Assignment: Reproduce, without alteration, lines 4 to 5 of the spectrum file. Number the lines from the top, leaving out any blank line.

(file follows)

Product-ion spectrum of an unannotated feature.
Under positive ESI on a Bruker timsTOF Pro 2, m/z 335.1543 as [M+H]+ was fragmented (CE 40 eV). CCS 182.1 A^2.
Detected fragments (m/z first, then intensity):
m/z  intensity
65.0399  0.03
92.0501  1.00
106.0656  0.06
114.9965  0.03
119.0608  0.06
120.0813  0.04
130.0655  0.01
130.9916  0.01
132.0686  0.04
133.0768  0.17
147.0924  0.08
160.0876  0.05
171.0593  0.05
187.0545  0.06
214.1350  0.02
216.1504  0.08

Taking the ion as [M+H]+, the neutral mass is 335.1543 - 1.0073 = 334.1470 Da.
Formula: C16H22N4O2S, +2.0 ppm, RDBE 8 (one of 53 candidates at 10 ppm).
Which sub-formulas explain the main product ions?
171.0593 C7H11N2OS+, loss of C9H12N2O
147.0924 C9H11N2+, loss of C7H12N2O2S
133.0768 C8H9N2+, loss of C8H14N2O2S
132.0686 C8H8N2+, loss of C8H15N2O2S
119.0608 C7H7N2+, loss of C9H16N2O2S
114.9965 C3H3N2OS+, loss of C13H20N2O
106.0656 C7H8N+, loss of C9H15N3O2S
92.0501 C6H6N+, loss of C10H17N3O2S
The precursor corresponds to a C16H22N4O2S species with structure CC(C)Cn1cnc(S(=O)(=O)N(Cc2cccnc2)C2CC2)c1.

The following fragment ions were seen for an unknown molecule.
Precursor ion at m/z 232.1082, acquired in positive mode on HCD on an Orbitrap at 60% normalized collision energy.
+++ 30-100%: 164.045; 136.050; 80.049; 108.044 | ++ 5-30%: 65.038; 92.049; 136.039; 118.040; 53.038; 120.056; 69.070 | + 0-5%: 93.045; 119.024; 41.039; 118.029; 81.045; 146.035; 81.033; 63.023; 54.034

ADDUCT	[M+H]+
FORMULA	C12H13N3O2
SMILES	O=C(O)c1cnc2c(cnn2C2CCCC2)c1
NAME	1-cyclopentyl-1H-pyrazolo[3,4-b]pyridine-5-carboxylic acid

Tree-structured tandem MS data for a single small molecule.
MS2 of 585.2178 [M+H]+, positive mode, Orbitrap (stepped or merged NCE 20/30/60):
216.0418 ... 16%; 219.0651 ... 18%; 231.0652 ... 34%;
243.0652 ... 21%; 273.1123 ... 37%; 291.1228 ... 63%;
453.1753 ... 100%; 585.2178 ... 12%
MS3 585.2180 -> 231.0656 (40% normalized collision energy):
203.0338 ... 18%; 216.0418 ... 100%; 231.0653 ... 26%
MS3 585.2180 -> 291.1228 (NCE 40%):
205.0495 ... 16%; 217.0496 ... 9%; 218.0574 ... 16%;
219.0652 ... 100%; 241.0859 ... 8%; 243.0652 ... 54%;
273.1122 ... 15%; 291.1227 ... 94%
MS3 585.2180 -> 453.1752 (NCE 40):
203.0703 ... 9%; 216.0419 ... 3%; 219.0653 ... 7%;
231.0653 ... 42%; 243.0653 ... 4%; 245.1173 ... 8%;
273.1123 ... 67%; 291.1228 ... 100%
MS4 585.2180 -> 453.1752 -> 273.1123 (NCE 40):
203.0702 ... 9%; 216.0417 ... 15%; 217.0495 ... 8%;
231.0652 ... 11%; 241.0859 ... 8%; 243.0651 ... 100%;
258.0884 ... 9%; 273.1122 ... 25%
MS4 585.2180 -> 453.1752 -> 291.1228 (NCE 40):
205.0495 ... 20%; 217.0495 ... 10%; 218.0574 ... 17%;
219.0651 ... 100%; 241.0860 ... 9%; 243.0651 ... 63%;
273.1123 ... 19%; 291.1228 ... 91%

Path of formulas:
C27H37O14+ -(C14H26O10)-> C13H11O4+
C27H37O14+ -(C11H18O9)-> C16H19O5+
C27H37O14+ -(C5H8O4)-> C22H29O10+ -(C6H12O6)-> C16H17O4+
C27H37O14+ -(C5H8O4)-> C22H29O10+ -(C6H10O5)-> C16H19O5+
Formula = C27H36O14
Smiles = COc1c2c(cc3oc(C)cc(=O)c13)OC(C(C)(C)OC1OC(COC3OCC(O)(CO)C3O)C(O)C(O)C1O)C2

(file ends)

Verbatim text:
m/z  intensity
65.0399  0.03